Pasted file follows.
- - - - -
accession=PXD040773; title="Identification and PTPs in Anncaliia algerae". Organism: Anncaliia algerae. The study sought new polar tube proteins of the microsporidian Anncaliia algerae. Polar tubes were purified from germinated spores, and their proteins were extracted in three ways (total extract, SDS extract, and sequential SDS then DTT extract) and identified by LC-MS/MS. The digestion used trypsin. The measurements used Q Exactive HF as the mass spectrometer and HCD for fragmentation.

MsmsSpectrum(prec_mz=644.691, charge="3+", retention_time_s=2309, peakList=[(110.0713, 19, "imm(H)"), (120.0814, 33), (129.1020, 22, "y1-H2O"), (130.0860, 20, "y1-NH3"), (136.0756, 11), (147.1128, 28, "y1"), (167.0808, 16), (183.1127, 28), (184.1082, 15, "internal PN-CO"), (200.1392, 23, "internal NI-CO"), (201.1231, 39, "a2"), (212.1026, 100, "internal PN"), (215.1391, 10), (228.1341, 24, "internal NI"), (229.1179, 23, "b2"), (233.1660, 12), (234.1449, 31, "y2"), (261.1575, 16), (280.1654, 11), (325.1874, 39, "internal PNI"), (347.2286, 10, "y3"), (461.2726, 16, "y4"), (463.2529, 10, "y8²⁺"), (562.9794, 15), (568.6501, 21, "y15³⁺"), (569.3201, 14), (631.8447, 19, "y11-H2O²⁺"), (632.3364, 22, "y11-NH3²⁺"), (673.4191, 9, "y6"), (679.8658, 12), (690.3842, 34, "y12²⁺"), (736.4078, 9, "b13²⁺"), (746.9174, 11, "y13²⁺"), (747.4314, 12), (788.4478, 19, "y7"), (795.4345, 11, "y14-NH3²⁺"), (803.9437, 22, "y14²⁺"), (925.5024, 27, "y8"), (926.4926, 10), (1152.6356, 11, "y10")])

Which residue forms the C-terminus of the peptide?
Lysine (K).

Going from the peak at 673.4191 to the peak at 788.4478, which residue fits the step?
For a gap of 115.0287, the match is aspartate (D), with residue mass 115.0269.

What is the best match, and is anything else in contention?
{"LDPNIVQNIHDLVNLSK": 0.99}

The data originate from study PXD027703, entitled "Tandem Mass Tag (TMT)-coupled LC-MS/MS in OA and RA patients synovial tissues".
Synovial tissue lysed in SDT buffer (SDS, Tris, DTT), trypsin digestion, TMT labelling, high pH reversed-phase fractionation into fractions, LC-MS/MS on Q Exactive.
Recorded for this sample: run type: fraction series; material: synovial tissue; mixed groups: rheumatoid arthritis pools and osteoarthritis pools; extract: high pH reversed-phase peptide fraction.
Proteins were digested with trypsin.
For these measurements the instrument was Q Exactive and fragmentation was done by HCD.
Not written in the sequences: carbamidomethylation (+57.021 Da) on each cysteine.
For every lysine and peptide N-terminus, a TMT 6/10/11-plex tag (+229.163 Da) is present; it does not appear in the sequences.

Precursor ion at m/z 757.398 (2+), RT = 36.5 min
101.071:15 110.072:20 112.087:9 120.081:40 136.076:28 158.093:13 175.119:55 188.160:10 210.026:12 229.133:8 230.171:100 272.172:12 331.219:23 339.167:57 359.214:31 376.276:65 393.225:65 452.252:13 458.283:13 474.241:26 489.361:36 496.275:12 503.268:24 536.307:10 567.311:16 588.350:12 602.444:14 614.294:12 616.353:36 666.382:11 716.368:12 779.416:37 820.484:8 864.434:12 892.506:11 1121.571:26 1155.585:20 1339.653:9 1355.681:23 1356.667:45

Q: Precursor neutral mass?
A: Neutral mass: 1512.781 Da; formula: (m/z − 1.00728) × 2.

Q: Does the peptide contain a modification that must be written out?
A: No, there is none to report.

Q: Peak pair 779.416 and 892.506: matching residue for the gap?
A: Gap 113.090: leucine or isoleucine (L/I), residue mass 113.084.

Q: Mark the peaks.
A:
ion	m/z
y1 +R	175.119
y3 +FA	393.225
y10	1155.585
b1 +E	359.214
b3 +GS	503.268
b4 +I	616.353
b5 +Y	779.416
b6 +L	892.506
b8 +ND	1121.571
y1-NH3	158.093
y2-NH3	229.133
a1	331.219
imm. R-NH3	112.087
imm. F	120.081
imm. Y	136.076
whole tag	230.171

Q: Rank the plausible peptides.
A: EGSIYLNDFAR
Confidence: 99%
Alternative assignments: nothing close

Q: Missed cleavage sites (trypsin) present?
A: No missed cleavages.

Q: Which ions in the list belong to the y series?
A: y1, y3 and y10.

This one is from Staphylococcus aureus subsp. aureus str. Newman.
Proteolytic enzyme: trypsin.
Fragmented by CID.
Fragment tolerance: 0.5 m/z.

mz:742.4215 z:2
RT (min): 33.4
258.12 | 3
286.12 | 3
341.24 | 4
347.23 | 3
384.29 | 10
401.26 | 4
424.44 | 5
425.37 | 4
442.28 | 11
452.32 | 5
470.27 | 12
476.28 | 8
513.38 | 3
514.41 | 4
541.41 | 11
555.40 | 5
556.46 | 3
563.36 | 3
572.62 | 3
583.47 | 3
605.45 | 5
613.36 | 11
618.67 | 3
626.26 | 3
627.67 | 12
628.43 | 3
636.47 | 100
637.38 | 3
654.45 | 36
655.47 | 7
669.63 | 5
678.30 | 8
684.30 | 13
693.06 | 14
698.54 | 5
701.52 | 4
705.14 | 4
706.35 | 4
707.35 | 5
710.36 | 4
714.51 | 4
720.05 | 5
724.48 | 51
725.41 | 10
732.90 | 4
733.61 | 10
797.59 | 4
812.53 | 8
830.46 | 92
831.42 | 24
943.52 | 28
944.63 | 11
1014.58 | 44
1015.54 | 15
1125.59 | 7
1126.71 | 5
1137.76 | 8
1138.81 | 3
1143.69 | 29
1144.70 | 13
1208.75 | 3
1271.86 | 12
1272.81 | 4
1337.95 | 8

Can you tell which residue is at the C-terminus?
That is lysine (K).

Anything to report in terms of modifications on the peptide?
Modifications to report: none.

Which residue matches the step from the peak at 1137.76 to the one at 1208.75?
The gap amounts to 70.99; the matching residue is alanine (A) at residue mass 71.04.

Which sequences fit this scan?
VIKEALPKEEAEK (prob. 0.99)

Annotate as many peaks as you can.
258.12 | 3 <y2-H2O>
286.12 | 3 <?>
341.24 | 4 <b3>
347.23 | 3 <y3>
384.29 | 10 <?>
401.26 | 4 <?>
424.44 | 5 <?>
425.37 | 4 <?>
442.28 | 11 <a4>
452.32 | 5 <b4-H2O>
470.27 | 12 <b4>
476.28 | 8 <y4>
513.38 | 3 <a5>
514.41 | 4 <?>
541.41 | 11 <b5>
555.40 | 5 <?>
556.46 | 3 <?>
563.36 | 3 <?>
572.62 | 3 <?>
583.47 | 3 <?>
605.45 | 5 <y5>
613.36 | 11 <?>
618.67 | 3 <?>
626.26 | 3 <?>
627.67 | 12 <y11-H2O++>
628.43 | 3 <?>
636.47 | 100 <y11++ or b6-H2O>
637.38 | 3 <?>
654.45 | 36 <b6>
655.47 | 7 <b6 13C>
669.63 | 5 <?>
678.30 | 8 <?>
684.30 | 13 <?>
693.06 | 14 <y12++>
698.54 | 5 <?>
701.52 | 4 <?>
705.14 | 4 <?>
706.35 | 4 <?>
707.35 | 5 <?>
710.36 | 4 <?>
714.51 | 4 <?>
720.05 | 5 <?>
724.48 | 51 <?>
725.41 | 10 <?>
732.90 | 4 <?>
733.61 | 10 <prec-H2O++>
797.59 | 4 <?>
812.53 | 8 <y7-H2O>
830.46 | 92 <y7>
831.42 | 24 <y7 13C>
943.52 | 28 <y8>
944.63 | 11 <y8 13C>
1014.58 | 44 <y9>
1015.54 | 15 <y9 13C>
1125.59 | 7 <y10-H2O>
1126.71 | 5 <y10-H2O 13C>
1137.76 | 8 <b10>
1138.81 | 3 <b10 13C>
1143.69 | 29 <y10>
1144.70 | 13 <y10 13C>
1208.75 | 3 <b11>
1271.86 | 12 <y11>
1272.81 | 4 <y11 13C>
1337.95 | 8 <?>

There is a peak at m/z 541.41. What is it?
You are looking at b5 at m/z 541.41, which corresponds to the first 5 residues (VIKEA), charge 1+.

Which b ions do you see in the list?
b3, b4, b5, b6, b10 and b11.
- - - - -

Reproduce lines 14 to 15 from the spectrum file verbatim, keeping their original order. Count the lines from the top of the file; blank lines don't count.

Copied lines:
Not written in the sequences: carbamidomethylation (+57.021 Da) on each cysteine.
For every lysine and peptide N-terminus, a TMT 6/10/11-plex tag (+229.163 Da) is present; it does not appear in the sequences.